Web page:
Downtown Front Royal property owner David Downes expressed some frustration at a Town Planning Commission work session on Wednesday, August 1. He returned for his second work session discussion of a parking exemption request for his Virginia Beer Museum.
Downes recently constructed a wooden fence around the rear patio and parking area for the museum in the historic Board House at 16 Chester Street and his adjacent law office at 14 Chester. Downes owns both buildings and the parking area behind them.
His intention is to expand his backyard patio area into a beer garden capable of hosting larger crowds for special events or just larger gatherings of fans of the history and taste of Virginia craft beers. That expanded patio would extend into what are currently private parking spaces for Downes’ two buildings.
The parking behind Downes’ buildings abuts the Town’s Peyton Street Parking lot near the intersection of Chester and Peyton Streets. The owner of an East Main Street business complained to the town council recently that Downes’ fence had cut off her long-time parking access behind the Downes property, as well as direct access to the Peyton Street parking lot.
Downes arrived to the Wednesday evening work session at 7 p.m., an hour after it started in the Town Hall second-floor meeting room. His attention was quickly caught by an idea in one of the agenda packet’s reference materials broached earlier by Planning Commissioner Cee Ann Davis. That idea pulled from “Front Royal Redevelopment Recommendations” is a cash contribution to the Town for future parking improvements per exempted private parking spaces lost in the designated “Downtown Revitalization Area”.
That area largely centered along the East Main Street Historic Business District and portions of Chester and Jackson Streets is earmarked for public and private-sector upgrades with $700,000 in recently-awarded State Community Development Block Grant (CDBG) funding and local matching dollars. East Main Street-addressed businesses are exempted from parking requirements; however, those on Chester and Jackson Streets are not.
The amount Davis had referenced to go into a funding pot for future parking improvements, possibly including at some point a tiered parking deck, was $5,000 per space. Cost estimates for a fee-based 250-space parking deck was quoted between $2.5 million and $6.5 million. Monthly operational and maintenance costs were estimated at $350 to $600 per space with parking fees designed to help cover that expense.
However, a Northern Shenandoah Valley Regional Commission (NSVRC) report presented by staff citing the above numbers, noted that current demand for parking was “adequately met by the supply of free spaces” and that a fee-based parking deck in downtown Front Royal was “financially infeasible” at the present time.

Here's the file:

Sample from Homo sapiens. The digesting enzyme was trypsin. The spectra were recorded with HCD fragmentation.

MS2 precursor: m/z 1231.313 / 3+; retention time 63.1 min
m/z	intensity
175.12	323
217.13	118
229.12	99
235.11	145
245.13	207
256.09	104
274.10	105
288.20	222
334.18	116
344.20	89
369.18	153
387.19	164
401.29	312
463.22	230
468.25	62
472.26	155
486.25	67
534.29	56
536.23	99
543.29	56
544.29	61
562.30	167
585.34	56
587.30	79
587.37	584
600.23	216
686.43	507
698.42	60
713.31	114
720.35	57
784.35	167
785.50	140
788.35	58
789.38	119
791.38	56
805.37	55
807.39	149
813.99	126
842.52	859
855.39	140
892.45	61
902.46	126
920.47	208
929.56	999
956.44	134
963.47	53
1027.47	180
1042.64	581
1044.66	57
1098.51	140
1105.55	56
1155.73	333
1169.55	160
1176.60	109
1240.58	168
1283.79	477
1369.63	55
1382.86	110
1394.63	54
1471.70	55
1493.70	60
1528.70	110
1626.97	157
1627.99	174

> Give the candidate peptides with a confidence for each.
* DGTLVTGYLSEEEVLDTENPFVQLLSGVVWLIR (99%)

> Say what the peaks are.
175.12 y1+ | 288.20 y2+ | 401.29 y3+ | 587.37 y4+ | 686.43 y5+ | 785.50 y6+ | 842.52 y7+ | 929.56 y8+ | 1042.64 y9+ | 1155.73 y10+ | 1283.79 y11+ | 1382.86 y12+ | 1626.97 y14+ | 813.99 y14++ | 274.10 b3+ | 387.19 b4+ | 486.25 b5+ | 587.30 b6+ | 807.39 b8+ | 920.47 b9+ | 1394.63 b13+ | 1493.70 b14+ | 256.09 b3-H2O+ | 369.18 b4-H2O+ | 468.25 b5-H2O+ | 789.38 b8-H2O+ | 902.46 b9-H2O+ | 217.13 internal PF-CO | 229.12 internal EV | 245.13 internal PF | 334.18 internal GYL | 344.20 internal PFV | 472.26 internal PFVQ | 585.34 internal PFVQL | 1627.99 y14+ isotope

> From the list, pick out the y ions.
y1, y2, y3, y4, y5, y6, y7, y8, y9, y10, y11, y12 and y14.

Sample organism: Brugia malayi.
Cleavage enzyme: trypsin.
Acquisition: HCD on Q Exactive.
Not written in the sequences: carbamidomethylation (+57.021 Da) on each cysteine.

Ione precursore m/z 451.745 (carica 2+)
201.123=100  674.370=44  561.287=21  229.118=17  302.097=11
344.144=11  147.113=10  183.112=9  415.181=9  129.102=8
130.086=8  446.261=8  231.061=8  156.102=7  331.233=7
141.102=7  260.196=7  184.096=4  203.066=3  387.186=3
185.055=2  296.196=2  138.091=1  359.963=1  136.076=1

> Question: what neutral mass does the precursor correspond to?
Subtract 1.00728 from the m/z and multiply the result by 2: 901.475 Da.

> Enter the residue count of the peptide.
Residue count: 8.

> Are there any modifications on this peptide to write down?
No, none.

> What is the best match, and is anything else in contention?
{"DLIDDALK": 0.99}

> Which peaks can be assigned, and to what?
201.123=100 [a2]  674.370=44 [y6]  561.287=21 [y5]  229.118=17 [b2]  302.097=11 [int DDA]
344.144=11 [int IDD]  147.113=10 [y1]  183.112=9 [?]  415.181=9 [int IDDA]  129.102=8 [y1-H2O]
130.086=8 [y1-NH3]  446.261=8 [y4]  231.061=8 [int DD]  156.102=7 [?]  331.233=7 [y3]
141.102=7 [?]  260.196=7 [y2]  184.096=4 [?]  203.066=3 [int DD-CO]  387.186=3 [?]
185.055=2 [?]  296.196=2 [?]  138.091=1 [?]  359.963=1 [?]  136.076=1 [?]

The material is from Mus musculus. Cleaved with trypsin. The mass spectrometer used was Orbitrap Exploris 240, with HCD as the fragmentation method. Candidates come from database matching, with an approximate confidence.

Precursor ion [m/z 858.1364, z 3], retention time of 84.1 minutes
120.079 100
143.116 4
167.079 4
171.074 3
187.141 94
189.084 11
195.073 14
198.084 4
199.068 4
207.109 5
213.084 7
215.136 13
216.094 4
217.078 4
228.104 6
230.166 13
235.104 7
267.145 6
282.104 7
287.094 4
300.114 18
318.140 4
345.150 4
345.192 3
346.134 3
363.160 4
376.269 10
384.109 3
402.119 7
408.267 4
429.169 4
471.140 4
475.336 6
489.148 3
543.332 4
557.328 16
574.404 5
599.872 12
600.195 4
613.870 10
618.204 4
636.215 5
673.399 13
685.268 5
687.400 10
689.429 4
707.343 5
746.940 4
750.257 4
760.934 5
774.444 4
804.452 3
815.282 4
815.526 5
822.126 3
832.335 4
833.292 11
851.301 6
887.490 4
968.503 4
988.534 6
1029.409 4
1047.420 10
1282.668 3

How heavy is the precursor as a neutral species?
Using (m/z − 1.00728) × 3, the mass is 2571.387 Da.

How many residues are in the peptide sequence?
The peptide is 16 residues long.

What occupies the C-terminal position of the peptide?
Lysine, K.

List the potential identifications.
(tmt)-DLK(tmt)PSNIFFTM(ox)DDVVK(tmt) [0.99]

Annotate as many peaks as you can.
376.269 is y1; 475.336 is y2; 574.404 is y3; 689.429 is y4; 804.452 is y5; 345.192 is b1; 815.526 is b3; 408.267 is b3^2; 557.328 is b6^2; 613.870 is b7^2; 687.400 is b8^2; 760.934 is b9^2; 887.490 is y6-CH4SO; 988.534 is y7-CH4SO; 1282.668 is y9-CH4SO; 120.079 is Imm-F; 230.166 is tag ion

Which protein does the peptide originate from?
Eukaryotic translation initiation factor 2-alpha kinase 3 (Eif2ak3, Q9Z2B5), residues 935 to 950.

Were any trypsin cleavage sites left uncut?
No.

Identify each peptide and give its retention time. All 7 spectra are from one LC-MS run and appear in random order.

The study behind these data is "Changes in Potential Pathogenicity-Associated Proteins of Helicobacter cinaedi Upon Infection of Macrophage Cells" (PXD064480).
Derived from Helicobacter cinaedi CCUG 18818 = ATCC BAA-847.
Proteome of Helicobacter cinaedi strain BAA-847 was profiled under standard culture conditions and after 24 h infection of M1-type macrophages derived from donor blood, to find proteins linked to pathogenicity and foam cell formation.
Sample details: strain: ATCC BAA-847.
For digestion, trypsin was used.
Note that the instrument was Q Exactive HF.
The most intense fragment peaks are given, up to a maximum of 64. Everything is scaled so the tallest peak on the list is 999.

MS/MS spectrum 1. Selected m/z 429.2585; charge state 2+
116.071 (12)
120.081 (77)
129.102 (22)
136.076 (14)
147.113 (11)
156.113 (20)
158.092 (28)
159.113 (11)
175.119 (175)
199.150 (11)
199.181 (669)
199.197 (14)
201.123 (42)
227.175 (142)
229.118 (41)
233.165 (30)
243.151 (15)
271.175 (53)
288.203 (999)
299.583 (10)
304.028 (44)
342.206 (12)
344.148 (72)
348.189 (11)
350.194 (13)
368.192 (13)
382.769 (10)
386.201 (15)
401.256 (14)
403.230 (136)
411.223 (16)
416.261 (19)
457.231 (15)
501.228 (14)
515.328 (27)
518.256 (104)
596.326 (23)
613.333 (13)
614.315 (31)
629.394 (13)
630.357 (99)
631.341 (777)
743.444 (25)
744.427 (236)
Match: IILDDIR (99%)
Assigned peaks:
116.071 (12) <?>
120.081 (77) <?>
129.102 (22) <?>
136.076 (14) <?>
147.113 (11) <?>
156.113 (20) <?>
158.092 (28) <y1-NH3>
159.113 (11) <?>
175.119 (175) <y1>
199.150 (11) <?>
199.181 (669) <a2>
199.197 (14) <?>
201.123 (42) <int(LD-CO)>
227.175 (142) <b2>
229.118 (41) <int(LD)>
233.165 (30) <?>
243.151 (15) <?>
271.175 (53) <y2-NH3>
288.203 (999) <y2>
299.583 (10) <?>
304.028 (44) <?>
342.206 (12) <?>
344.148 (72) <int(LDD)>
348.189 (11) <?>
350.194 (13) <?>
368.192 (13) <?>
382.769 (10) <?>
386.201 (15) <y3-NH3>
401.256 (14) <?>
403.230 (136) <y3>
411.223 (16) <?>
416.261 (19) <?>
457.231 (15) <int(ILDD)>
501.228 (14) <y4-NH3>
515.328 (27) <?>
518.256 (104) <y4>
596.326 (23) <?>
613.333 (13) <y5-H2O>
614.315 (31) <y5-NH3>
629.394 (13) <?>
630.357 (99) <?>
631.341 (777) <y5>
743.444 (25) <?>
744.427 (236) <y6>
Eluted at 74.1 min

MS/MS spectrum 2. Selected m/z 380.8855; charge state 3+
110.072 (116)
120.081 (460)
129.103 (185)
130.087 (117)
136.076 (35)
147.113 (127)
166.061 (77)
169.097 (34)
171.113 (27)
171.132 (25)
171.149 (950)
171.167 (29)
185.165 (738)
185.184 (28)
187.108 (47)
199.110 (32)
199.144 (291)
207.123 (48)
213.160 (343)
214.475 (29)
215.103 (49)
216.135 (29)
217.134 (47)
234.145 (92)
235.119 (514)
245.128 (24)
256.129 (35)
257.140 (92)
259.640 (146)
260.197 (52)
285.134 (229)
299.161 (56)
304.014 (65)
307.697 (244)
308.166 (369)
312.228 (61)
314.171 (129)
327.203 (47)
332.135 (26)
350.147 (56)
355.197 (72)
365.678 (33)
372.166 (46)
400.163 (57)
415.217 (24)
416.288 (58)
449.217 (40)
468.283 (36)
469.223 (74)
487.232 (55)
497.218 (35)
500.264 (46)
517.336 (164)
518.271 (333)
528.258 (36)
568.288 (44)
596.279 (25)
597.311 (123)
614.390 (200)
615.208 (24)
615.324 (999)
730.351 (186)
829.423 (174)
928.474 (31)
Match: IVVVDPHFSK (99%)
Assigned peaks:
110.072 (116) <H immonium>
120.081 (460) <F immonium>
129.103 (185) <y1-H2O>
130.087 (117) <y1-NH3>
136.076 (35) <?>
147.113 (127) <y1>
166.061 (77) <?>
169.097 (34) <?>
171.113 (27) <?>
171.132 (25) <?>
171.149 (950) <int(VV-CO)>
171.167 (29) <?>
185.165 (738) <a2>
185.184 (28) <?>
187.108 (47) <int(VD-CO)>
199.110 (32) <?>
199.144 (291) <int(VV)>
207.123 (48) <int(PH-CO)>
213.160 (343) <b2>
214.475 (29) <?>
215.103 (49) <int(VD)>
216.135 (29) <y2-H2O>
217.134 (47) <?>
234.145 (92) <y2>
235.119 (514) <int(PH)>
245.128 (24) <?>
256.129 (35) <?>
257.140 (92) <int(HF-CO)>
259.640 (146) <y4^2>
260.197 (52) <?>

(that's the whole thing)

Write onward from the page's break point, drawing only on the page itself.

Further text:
The NSVRC report did point out that four existing sites downtown could meet minimum space requirements for a tiered parking deck without the demolition of any existing structures. One of those is in the Peyton Street lot adjacent to the Downes properties. Others include the old sheriff’s office parking lot where FRPD is currently housed and two other nearby properties on Jackson Street.
Not being present to hear that $5,000 per-space number questioned by some of Davis’s colleagues earlier, Downes may have been thinking, “Wait, what?!!?” as he quickly moved from the front row of public seating to the conference table the planning commissioners and staff occupied.
Attorney by trade, State Beer Museum operator by avocation, Downes argued that his 20 years as a tax-paying downtown property owner and efforts to redevelop what had been a vacant building where the Virginia Beer Museum now sits should hold some weight as far as the imposition of additional fees to allow him to utilize his property as he best sees fit.
“I’m getting a little frustrated,” he told the five planning commissioners present, “I’m surrounded by parking – parking the Town cites as getting 20% usage.” Actually, stats presented by Town Planning Director Jeremy Camp earlier indicated a 20% to 39% usage of the section of the Peyton Street lot adjacent to Downes’ property between 8 a.m. and 4 p.m.
Downes cited a past reputation of the town government as “not business friendly”. He contended that reputation contributed to some long-term building vacancies downtown, like the Board House the Beer Museum now occupies. Downes said placing what he considered unreasonable financial demands on him to get a parking exemption to best utilize his properties could lead him to shut down the Virginia Beer Museum.
“It will go back to being vacant if that’s the attitude,” he told town planners of the $5,000 per exempted parking space idea.
Prior to Downes arrival Planning Commissioner Joseph McFadden said, “To my mind he has a case for exemption – he has a closed-off space no one else really uses – it will probably be approved.”
At this point, McFadden tried to ease the applicant’s mind.